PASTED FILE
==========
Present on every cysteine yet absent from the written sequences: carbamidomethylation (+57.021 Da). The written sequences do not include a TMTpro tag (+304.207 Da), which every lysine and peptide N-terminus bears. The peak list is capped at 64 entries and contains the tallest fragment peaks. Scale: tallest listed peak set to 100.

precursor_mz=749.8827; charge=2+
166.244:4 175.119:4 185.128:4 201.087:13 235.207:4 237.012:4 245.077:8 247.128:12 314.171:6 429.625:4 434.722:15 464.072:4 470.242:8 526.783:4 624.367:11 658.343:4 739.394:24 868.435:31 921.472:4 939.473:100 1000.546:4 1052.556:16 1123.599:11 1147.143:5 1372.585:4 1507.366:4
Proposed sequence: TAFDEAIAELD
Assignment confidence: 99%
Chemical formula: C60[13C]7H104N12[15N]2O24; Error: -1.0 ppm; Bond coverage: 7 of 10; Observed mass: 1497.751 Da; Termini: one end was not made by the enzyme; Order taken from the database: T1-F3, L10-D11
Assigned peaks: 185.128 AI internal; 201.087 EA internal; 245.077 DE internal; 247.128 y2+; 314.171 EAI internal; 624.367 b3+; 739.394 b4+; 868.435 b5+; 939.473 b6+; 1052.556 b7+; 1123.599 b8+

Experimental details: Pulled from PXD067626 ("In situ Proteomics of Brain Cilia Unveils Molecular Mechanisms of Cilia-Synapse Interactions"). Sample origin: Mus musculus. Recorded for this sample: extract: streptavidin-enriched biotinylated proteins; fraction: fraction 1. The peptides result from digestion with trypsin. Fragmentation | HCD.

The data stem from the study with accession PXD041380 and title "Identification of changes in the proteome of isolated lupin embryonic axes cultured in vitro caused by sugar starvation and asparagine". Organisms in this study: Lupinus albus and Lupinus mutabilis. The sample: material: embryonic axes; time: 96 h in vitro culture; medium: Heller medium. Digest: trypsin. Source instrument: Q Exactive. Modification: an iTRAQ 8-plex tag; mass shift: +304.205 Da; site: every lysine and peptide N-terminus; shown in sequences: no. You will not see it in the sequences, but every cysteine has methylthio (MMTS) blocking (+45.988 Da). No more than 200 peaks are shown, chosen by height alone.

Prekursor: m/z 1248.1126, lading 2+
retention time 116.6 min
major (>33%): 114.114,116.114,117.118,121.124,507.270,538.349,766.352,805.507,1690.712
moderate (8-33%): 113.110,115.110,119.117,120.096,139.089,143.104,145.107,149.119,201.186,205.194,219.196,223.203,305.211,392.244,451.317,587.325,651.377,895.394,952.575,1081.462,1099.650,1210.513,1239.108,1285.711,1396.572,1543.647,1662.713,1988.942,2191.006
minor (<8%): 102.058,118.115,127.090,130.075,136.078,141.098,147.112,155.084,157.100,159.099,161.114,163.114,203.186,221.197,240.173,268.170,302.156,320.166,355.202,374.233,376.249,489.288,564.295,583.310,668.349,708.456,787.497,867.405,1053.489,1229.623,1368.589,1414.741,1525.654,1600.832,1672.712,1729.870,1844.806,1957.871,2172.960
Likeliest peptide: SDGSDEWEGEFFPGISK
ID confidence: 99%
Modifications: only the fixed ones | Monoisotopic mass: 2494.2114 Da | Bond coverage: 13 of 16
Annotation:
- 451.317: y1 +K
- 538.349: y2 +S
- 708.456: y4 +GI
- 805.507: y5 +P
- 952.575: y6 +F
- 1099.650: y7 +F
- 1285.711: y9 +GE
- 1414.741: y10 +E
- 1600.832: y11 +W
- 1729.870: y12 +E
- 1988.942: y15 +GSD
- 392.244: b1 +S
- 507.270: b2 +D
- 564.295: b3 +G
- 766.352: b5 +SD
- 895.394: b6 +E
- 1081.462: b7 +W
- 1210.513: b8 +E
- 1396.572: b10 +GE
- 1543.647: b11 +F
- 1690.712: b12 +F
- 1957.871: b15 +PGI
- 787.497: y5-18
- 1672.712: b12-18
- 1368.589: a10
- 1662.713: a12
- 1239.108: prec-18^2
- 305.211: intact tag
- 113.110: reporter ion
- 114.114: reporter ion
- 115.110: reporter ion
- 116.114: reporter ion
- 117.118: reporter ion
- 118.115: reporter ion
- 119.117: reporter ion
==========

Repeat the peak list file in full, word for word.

Present on every cysteine yet absent from the written sequences: carbamidomethylation (+57.021 Da). The written sequences do not include a TMTpro tag (+304.207 Da), which every lysine and peptide N-terminus bears. The peak list is capped at 64 entries and contains the tallest fragment peaks. Scale: tallest listed peak set to 100.

precursor_mz=749.8827; charge=2+
166.244:4 175.119:4 185.128:4 201.087:13 235.207:4 237.012:4 245.077:8 247.128:12 314.171:6 429.625:4 434.722:15 464.072:4 470.242:8 526.783:4 624.367:11 658.343:4 739.394:24 868.435:31 921.472:4 939.473:100 1000.546:4 1052.556:16 1123.599:11 1147.143:5 1372.585:4 1507.366:4
Proposed sequence: TAFDEAIAELD
Assignment confidence: 99%
Chemical formula: C60[13C]7H104N12[15N]2O24; Error: -1.0 ppm; Bond coverage: 7 of 10; Observed mass: 1497.751 Da; Termini: one end was not made by the enzyme; Order taken from the database: T1-F3, L10-D11
Assigned peaks: 185.128 AI internal; 201.087 EA internal; 245.077 DE internal; 247.128 y2+; 314.171 EAI internal; 624.367 b3+; 739.394 b4+; 868.435 b5+; 939.473 b6+; 1052.556 b7+; 1123.599 b8+

Experimental details: Pulled from PXD067626 ("In situ Proteomics of Brain Cilia Unveils Molecular Mechanisms of Cilia-Synapse Interactions"). Sample origin: Mus musculus. Recorded for this sample: extract: streptavidin-enriched biotinylated proteins; fraction: fraction 1. The peptides result from digestion with trypsin. Fragmentation | HCD.

The data stem from the study with accession PXD041380 and title "Identification of changes in the proteome of isolated lupin embryonic axes cultured in vitro caused by sugar starvation and asparagine". Organisms in this study: Lupinus albus and Lupinus mutabilis. The sample: material: embryonic axes; time: 96 h in vitro culture; medium: Heller medium. Digest: trypsin. Source instrument: Q Exactive. Modification: an iTRAQ 8-plex tag; mass shift: +304.205 Da; site: every lysine and peptide N-terminus; shown in sequences: no. You will not see it in the sequences, but every cysteine has methylthio (MMTS) blocking (+45.988 Da). No more than 200 peaks are shown, chosen by height alone.

Prekursor: m/z 1248.1126, lading 2+
retention time 116.6 min
major (>33%): 114.114,116.114,117.118,121.124,507.270,538.349,766.352,805.507,1690.712
moderate (8-33%): 113.110,115.110,119.117,120.096,139.089,143.104,145.107,149.119,201.186,205.194,219.196,223.203,305.211,392.244,451.317,587.325,651.377,895.394,952.575,1081.462,1099.650,1210.513,1239.108,1285.711,1396.572,1543.647,1662.713,1988.942,2191.006
minor (<8%): 102.058,118.115,127.090,130.075,136.078,141.098,147.112,155.084,157.100,159.099,161.114,163.114,203.186,221.197,240.173,268.170,302.156,320.166,355.202,374.233,376.249,489.288,564.295,583.310,668.349,708.456,787.497,867.405,1053.489,1229.623,1368.589,1414.741,1525.654,1600.832,1672.712,1729.870,1844.806,1957.871,2172.960
Likeliest peptide: SDGSDEWEGEFFPGISK
ID confidence: 99%
Modifications: only the fixed ones | Monoisotopic mass: 2494.2114 Da | Bond coverage: 13 of 16
Annotation:
- 451.317: y1 +K
- 538.349: y2 +S
- 708.456: y4 +GI
- 805.507: y5 +P
- 952.575: y6 +F
- 1099.650: y7 +F
- 1285.711: y9 +GE
- 1414.741: y10 +E
- 1600.832: y11 +W
- 1729.870: y12 +E
- 1988.942: y15 +GSD
- 392.244: b1 +S
- 507.270: b2 +D
- 564.295: b3 +G
- 766.352: b5 +SD
- 895.394: b6 +E
- 1081.462: b7 +W
- 1210.513: b8 +E
- 1396.572: b10 +GE
- 1543.647: b11 +F
- 1690.712: b12 +F
- 1957.871: b15 +PGI
- 787.497: y5-18
- 1672.712: b12-18
- 1368.589: a10
- 1662.713: a12
- 1239.108: prec-18^2
- 305.211: intact tag
- 113.110: reporter ion
- 114.114: reporter ion
- 115.110: reporter ion
- 116.114: reporter ion
- 117.118: reporter ion
- 118.115: reporter ion
- 119.117: reporter ion